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Thread: Canadian student hacker expelled

  1. #26
    "Assume Good Intentions" SuperModerator Williebee's Avatar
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    *nods* Like I said upthread, bring him in. Make him part of the solution.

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  2. #27
    figuring it all out merry_and_silver's Avatar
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    I guess what I don't understand about this story is that I thought the entire purpose of a network was to share information between computers. In other words, if you're in your lab working somewhere, and want to transfer information to another computer, in your advisor's office, or maybe to a professor that you had a conversation with earlier in the day, then you should be able to do it. Otherwise, why have a network? Everyone should just have their own separate I.P. address. Much safer.

    If you accept that the purpose of the network is to share information, and that this student was allowed to be on the network (I don't know; I'm assuming), then how was he supposed to find out where he could and couldn't go? A scan is the only way I know. I don't see how a scan in and of itself can be considered malicious. Again, I'm assuming. Maybe there are rules that say you can't do it. But even clicking on a publicly shared folder triggers a scan, doesn't it?

    OK, granted, many people won't know that they have left things open on the network. Yes, that's a big problem.

    But would the people who are prosecuting (or persecuting) this student, have qualms about harvesting unprotected information from student computers on the same network, even if it were clear (or probable) that the folders were left open unintentionally?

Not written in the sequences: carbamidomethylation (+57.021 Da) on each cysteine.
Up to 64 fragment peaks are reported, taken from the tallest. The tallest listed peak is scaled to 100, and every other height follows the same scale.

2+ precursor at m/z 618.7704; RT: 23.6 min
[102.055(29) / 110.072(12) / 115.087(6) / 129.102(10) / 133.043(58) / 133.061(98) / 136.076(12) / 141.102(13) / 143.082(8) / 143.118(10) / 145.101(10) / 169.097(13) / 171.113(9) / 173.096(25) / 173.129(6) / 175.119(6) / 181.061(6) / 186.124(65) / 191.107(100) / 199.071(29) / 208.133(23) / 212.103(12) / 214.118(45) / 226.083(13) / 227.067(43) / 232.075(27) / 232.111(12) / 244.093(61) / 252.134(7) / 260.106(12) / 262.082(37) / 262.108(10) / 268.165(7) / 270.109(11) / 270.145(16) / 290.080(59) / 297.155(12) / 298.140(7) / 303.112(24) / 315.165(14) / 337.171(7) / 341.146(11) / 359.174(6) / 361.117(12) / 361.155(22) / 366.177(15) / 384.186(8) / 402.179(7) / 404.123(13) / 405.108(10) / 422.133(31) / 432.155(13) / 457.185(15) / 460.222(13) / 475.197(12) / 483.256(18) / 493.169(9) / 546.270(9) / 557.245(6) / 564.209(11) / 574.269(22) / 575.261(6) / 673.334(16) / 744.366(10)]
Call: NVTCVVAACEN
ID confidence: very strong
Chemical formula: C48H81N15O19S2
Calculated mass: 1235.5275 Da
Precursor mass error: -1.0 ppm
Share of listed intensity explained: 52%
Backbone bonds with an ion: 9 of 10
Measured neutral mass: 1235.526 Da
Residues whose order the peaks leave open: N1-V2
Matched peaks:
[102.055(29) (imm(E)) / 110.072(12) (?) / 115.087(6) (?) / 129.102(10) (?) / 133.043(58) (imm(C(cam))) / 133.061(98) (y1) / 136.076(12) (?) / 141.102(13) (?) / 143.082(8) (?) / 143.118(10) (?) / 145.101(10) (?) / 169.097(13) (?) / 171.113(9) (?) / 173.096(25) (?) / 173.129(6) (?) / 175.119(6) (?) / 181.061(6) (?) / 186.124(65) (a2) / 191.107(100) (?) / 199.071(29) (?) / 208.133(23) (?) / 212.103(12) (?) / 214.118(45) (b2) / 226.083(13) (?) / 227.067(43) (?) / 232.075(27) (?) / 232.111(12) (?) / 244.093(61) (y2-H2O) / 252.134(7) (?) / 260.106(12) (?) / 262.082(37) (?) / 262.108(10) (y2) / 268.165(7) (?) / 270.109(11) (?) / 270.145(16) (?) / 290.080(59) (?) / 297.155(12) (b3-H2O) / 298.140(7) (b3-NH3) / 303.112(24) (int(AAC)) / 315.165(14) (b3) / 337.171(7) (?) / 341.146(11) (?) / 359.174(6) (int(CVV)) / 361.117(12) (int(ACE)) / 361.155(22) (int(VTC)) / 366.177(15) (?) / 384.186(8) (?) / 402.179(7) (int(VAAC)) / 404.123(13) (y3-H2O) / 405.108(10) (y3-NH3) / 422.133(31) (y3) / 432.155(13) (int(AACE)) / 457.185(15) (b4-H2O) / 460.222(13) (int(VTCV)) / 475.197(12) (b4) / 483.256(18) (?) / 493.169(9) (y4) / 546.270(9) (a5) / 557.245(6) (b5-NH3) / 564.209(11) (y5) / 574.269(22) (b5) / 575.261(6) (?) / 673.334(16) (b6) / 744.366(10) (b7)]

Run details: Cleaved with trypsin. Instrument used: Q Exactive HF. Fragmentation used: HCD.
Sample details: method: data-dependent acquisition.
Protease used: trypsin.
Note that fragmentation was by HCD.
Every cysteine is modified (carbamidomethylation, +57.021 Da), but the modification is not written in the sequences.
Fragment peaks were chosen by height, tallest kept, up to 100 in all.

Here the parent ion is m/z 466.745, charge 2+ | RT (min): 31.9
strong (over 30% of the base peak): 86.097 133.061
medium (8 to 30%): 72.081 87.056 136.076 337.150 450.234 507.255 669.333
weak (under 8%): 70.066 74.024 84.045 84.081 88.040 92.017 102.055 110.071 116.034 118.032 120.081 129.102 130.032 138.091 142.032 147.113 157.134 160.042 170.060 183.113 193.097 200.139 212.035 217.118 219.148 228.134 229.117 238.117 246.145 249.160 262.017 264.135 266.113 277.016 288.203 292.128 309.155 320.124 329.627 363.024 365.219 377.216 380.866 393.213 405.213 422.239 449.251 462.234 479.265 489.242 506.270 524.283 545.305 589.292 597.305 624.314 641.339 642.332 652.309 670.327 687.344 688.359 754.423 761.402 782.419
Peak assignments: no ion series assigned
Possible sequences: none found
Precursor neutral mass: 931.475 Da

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  3. #28
    "Assume Good Intentions" SuperModerator Williebee's Avatar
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    But would the people who are prosecuting (or persecuting) this student, have qualms about harvesting unprotected information from student computers on the same network, even if it were clear (or probable) that the folders were left open unintentionally?
    I'd certainly hope so, but that would be subject to the school's AUP (Acceptable Usage Policy.)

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  4. #29
    Formerly Phantom of Krankor. AW Moderator Torgo's Avatar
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    Quote Originally Posted by merry_and_silver View Post
    If you accept that the purpose of the network is to share information, and that this student was allowed to be on the network (I don't know; I'm assuming), then how was he supposed to find out where he could and couldn't go?
    That wasn't the situation, as far as I can see. This was an online service for viewing and managing your own personal student-related stuff. You're not supposed to be able to access records of other students etc. - the security hole the hacker pointed out allowed him to, in theory, get everyone's Social Security numbers. The system was supposed to be protected, but it had flaws.

    I don't see how a scan in and of itself can be considered malicious.